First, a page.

Join Bob McGannon for an in-depth discussion in this video Finding and nurturing "champions", part of Managing International Projects.
- Human beings have varying levels of comfort with change. Some people like change because it represents an opportunity but others don't like change because it forces them into a situation they've not experienced before. When it comes to projects, change is inevitable. So, the challenge for any project manager is to get buy-in for that change from stakeholders. On an international project, this is much more difficult. When it comes to change via project, there are three kinds of people.
People who see that the project has the potential to improve things but are apprehensive. People who see the project as a potentially bad experience and are concerned about it and may even resist it. In some of the worst cases, they may also think the project outcomes will reduce their personal power or position in the organization. When people are reluctant to get involved in projects because of their discomfort with change, recruiting and training champions can help. Champions are people who can see the value of the change you're driving and are willing to help in their local area to make that change happen.
They're also willing to support others in that effort. So how do we find and nurture champions? First, look for those who accept the change as having value. Even if they're apprehensive about the change, don't dismiss them as being your initial champions. If you can convince them your approach to change is valid, they may prove to embrace the change with the most enthusiasm. In turn, they'll be the best evangelists for your project. They may even flag the potential problems that the enthusiastic will just gloss over in their enthusiasm.
Second, look at the what's in it for me angle. When somebody is presented with a personal opportunity, that can help peak their interest. So look for those opportunities which will add to the effectiveness and outcomes of the project and the individuals you're considering as project champions. Third, don't write anyone off permanently as a potential champion. Champions may be people who start out against the change, but for some reason alter their thinking and become supporters of the project.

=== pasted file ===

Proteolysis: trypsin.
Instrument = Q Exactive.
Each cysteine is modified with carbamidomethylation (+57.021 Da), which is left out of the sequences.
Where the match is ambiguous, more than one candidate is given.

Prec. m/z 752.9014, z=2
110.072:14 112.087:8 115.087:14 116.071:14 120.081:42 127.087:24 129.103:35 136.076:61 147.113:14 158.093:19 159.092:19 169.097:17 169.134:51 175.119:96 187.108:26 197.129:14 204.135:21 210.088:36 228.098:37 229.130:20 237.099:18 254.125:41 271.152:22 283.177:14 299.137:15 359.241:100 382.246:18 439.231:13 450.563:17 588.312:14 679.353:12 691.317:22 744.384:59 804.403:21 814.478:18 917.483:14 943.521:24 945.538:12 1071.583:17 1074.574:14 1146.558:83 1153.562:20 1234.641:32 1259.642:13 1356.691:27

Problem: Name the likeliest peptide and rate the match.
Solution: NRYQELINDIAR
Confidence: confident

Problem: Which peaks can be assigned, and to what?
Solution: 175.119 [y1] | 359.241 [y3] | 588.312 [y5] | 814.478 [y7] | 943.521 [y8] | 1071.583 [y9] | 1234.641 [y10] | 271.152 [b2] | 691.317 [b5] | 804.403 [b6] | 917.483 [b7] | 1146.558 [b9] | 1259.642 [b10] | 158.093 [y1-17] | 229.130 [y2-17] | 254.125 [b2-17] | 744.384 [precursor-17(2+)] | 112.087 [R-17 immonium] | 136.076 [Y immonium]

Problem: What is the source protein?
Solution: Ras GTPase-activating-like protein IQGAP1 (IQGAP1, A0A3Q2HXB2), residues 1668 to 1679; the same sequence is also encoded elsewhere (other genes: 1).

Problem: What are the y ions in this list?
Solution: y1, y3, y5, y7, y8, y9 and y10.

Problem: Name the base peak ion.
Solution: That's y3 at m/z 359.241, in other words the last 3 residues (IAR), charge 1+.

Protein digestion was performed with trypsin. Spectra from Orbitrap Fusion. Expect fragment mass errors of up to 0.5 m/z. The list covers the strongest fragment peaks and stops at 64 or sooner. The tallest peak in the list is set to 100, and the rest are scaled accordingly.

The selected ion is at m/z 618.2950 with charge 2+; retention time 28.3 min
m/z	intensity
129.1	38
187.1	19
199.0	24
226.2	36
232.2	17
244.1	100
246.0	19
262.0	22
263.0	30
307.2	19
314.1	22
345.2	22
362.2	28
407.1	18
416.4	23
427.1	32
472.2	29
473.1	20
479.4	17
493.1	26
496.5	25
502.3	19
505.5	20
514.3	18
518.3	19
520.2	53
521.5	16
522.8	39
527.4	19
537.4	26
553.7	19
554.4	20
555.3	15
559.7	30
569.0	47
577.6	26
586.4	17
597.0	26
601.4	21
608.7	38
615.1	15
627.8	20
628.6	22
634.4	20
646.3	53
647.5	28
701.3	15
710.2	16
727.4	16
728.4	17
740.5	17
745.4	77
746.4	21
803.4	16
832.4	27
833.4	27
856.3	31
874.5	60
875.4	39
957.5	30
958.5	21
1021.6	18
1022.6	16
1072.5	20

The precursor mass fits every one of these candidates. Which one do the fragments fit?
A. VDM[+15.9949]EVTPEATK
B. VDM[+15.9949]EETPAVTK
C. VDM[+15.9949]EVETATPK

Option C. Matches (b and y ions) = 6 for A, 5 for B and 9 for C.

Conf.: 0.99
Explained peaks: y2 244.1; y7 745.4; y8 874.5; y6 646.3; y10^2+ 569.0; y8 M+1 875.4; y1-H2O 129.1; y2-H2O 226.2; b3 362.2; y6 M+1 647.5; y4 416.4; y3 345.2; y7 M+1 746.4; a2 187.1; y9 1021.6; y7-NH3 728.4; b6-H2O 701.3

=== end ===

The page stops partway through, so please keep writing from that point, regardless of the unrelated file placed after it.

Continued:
These people can help influence others to make the same change in their thinking. Embracing skeptics can help you to avoid the very problems that concern them most. A converted skeptic often becomes your most dedicated supporter. Ideally, for an international project to succeed, you need one champion for every 20 people affected. This is a lofty goal and requires a lot of work, but the closer you get, the more your lack of buy-in risk decreases.
Once you identify your champions, make sure they have ample opportunities to participate in project meetings and decision-making. This should occur at all levels of the organization. The operational, the tactical, and the strategic. Your operational-level champion should be able to advise you and help the organization's workers understand what will happen with their day-to-day processes once the project is implemented. Your tactical-level champions will need to understand how key process indicators will change and how they will be recorded.
They will also need to advise you on how activities are prioritized, so your project initiatives do not fall to the bottom of the to-do list for managers. Lastly, senior leaders need to be involved as the drivers of strategic change, probably even as part of your steering committee, so that decisions and new policies put in place by your project can be reinforced and have sufficient ownership after your project is concluded. Much like the phrase it takes a village to raise a child, it takes a team of champions to nurture and drive a project to success.
Identifying and supporting your project champions can help ensure your project baby will be successful.
Lynda.com is a PMI Registered Education Provider. This course qualifies for professional development units (PDUs). To view the activity and PDU details for this course, click here.
The PMI Registered Education Provider logo is a registered mark of the Project Management Institute, Inc.
- Communicating across borders
- Bridging time zones and language gaps
- Finding and nurturing management "champions"
- Evaluating your communication style
- Keeping international projects on track